Safety Marcus Maye is the Jets player with the longest tenure -- entering his fifth season -- on the team with the youngest roster in the NFL -- at 25.1 years.
"I think about it sometimes, it does feel weird that it's five years and being the longest-tenured guy," Maye, 28, told reporters after practice at the Atlantic Health Jets Training Center on Thursday. "You just got to come in and adjust, learn a new way, learn on the fly."
Maye is certainly not the oldest guy on the active roster (that distinction belongs to Greg Van Roten, 31), though he now finds himself sharing the DBs room with a handful of young and eager rookie cornerbacks. That's especially true heading into the Labor Day Weekend after the Jets cut Bless Austin, a starter the past two seasons, on Wednesday.
"It was surprising for me," Maye said. "I didn't see it coming at all, I don't think anybody did. Now I have to get better at communicating with the young guys. Get them up to speed, keep them on their toes. Nothing different on my end -- communicate and play ball.
"But these young guys, they're not scared at all. They all want to learn, they all have the passion each day and come out to get better and better. I see them stacking their days. They all can fly around, come up and make tackles. It will be interesting to see all those guys get a shot."
When it comes to learning, the former Florida Gator is working with his third coaching staff, third defensive scheme, but with a lot of new twists.
He was asked to delve into what's different and how he has dealt with constant change -- among the coaching staff and his teammates.
"They're doing a great job treating us all the same, old and young," he said, referring to the coaches. "They keep everyone on the same page, hold everyone accountable the same way. I like that. They do listen to us, they ask us for a lot of feedback. How can I help? And vice versa. They're making sure everyone is doing well and getting the job done.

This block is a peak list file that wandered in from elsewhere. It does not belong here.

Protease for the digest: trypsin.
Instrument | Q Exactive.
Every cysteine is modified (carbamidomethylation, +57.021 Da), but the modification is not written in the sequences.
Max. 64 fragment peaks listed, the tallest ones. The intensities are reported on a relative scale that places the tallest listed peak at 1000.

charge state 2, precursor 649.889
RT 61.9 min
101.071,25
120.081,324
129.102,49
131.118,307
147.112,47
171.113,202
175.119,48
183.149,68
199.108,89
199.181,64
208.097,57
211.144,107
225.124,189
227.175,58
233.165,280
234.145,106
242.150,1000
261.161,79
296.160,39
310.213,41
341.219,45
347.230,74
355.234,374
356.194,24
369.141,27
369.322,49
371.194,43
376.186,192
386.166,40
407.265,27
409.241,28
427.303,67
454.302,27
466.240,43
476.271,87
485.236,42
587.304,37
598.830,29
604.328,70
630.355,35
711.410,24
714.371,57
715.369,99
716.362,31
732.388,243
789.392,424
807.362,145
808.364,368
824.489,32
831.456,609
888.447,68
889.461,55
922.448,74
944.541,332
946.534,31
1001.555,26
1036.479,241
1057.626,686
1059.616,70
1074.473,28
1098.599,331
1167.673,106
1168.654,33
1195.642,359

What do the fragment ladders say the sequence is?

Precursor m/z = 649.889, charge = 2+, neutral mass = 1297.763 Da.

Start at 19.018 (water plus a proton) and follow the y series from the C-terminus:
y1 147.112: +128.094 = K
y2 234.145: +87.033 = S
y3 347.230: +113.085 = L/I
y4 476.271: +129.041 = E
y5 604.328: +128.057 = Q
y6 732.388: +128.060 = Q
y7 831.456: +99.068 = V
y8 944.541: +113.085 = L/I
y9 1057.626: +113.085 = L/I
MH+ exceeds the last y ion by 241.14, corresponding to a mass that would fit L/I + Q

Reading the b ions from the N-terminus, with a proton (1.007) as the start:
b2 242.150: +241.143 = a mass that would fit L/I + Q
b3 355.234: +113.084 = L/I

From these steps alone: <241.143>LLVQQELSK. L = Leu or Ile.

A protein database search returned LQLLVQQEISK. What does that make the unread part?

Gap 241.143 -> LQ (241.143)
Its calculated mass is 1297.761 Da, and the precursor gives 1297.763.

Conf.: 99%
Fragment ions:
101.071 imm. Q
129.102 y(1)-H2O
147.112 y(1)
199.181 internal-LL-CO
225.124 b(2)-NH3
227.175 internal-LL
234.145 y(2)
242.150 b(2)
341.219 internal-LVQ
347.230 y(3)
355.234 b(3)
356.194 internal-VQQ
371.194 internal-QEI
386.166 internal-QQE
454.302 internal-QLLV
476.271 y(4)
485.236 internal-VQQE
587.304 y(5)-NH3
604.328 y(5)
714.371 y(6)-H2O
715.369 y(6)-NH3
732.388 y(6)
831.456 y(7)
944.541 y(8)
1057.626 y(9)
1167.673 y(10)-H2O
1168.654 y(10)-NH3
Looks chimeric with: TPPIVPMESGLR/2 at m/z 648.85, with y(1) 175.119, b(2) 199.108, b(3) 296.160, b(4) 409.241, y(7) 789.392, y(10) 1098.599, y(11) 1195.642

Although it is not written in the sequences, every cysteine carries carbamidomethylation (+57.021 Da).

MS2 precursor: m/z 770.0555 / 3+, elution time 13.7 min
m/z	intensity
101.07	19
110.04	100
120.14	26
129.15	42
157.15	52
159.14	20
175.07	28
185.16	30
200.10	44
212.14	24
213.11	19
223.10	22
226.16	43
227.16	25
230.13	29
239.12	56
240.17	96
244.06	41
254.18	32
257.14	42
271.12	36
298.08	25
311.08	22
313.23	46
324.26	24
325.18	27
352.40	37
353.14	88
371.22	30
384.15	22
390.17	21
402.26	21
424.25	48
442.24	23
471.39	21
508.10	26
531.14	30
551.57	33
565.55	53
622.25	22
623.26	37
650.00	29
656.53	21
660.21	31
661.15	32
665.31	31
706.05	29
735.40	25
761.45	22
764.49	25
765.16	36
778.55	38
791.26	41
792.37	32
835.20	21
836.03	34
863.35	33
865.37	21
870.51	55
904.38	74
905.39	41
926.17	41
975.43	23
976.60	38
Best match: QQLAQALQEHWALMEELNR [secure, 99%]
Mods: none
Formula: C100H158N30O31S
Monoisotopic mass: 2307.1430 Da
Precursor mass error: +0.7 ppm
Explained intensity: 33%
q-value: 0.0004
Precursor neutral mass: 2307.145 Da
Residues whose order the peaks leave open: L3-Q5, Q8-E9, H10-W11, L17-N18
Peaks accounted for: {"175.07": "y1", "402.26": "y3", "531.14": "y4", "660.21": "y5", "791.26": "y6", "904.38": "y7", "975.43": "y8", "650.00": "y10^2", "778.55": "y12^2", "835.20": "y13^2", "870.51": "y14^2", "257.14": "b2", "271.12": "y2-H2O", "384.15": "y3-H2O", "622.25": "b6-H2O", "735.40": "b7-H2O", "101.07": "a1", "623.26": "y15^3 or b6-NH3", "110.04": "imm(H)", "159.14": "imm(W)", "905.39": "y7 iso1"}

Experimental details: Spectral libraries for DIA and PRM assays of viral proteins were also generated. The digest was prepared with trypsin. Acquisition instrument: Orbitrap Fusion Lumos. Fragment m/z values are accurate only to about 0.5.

"It's kind of been like that since I've been here, each year just learning to adapt to what's new. You can't necessarily worry about what year guys are in or how many years they've played in the league. We all have to find a way to get on the same page so we can win games."
The lion's share of the work at safety is expected to go to Maye and Lamarcus Joyner, signed in free agency from the Raiders in the offseason. Ashtyn Davis also could work his way onto the field in some packages.
For the 2021 season, the Jets tagged Maye as their franchise player and then the sides could not reach agreement on a new contract before the start of training camp.
"Once that was over with, I just put it to the side and got back to the basics of playing football," he said. "Once I get on the grass I never worry about anything else."
Asked which is more important, winning games or being among the highest-paid safeties in the NFL, Maye said: "Winning games is first, that's what you play the game for. Also taking care of your family and making sure you're set up for the future. Control the controllables. If you have no control over something, there's no point in getting all upset. If you're not here to win games, then what are you doing this for?"
With the next three days off before the Jets return to practice on Monday to prepare for their 2021 NFL season opener at Carolina on Sept. 12, No. 20 said that he's ready for his next adventure.
"I'm just finding where I belong in the new system," Maye said. "I'm still trying to get into the swing of things. I'm not where I want to be. I have to go out and do it every day."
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